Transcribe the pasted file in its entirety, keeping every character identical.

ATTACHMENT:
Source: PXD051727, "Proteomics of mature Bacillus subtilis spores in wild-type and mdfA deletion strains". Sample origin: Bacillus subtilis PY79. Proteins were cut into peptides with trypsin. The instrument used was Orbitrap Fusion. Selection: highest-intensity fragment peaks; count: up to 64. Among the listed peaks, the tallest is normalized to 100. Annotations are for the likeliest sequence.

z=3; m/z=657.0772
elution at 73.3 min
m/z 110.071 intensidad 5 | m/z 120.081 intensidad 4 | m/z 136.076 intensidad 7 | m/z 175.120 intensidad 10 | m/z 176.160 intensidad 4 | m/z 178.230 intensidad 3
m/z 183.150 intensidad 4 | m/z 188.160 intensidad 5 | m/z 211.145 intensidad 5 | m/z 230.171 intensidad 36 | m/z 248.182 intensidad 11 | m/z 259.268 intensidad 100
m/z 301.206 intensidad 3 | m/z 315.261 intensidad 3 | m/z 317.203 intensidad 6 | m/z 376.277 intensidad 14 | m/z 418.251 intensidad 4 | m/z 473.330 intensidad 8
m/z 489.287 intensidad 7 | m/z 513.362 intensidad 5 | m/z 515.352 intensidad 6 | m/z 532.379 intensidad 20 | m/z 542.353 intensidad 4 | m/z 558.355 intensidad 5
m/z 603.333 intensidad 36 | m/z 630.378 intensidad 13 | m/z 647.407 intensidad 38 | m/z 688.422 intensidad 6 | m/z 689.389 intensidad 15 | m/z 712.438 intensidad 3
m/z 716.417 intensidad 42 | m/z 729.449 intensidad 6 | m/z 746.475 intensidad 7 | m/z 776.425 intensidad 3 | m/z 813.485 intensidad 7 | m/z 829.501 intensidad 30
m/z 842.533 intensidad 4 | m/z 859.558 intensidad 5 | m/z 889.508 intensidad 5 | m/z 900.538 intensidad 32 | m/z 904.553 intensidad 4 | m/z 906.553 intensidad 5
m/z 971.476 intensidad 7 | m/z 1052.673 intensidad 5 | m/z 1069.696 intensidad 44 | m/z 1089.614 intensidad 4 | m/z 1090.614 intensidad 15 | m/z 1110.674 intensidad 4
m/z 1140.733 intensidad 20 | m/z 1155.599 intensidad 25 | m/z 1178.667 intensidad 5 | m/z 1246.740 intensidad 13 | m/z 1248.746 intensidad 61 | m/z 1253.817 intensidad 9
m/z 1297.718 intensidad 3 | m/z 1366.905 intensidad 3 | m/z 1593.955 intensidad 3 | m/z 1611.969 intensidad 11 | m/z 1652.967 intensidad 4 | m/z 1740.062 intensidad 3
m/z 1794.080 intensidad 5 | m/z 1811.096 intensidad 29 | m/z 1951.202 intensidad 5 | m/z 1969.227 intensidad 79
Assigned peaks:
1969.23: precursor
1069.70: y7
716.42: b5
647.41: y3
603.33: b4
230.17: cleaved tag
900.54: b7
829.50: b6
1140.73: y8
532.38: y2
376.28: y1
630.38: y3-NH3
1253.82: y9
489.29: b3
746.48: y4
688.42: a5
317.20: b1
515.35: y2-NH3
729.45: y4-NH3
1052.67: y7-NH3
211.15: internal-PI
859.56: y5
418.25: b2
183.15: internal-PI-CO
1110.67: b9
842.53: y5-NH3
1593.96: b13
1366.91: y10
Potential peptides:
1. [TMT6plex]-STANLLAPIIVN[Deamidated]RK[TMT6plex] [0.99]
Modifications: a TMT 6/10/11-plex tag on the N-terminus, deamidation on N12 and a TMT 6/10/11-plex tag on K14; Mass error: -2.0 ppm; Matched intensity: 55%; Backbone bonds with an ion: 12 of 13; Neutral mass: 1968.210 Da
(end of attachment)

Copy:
Source: PXD051727, "Proteomics of mature Bacillus subtilis spores in wild-type and mdfA deletion strains". Sample origin: Bacillus subtilis PY79. Proteins were cut into peptides with trypsin. The instrument used was Orbitrap Fusion. Selection: highest-intensity fragment peaks; count: up to 64. Among the listed peaks, the tallest is normalized to 100. Annotations are for the likeliest sequence.

z=3; m/z=657.0772
elution at 73.3 min
m/z 110.071 intensidad 5 | m/z 120.081 intensidad 4 | m/z 136.076 intensidad 7 | m/z 175.120 intensidad 10 | m/z 176.160 intensidad 4 | m/z 178.230 intensidad 3
m/z 183.150 intensidad 4 | m/z 188.160 intensidad 5 | m/z 211.145 intensidad 5 | m/z 230.171 intensidad 36 | m/z 248.182 intensidad 11 | m/z 259.268 intensidad 100
m/z 301.206 intensidad 3 | m/z 315.261 intensidad 3 | m/z 317.203 intensidad 6 | m/z 376.277 intensidad 14 | m/z 418.251 intensidad 4 | m/z 473.330 intensidad 8
m/z 489.287 intensidad 7 | m/z 513.362 intensidad 5 | m/z 515.352 intensidad 6 | m/z 532.379 intensidad 20 | m/z 542.353 intensidad 4 | m/z 558.355 intensidad 5
m/z 603.333 intensidad 36 | m/z 630.378 intensidad 13 | m/z 647.407 intensidad 38 | m/z 688.422 intensidad 6 | m/z 689.389 intensidad 15 | m/z 712.438 intensidad 3
m/z 716.417 intensidad 42 | m/z 729.449 intensidad 6 | m/z 746.475 intensidad 7 | m/z 776.425 intensidad 3 | m/z 813.485 intensidad 7 | m/z 829.501 intensidad 30
m/z 842.533 intensidad 4 | m/z 859.558 intensidad 5 | m/z 889.508 intensidad 5 | m/z 900.538 intensidad 32 | m/z 904.553 intensidad 4 | m/z 906.553 intensidad 5
m/z 971.476 intensidad 7 | m/z 1052.673 intensidad 5 | m/z 1069.696 intensidad 44 | m/z 1089.614 intensidad 4 | m/z 1090.614 intensidad 15 | m/z 1110.674 intensidad 4
m/z 1140.733 intensidad 20 | m/z 1155.599 intensidad 25 | m/z 1178.667 intensidad 5 | m/z 1246.740 intensidad 13 | m/z 1248.746 intensidad 61 | m/z 1253.817 intensidad 9
m/z 1297.718 intensidad 3 | m/z 1366.905 intensidad 3 | m/z 1593.955 intensidad 3 | m/z 1611.969 intensidad 11 | m/z 1652.967 intensidad 4 | m/z 1740.062 intensidad 3
m/z 1794.080 intensidad 5 | m/z 1811.096 intensidad 29 | m/z 1951.202 intensidad 5 | m/z 1969.227 intensidad 79
Assigned peaks:
1969.23: precursor
1069.70: y7
716.42: b5
647.41: y3
603.33: b4
230.17: cleaved tag
900.54: b7
829.50: b6
1140.73: y8
532.38: y2
376.28: y1
630.38: y3-NH3
1253.82: y9
489.29: b3
746.48: y4
688.42: a5
317.20: b1
515.35: y2-NH3
729.45: y4-NH3
1052.67: y7-NH3
211.15: internal-PI
859.56: y5
418.25: b2
183.15: internal-PI-CO
1110.67: b9
842.53: y5-NH3
1593.96: b13
1366.91: y10
Potential peptides:
1. [TMT6plex]-STANLLAPIIVN[Deamidated]RK[TMT6plex] [0.99]
Modifications: a TMT 6/10/11-plex tag on the N-terminus, deamidation on N12 and a TMT 6/10/11-plex tag on K14; Mass error: -2.0 ppm; Matched intensity: 55%; Backbone bonds with an ion: 12 of 13; Neutral mass: 1968.210 Da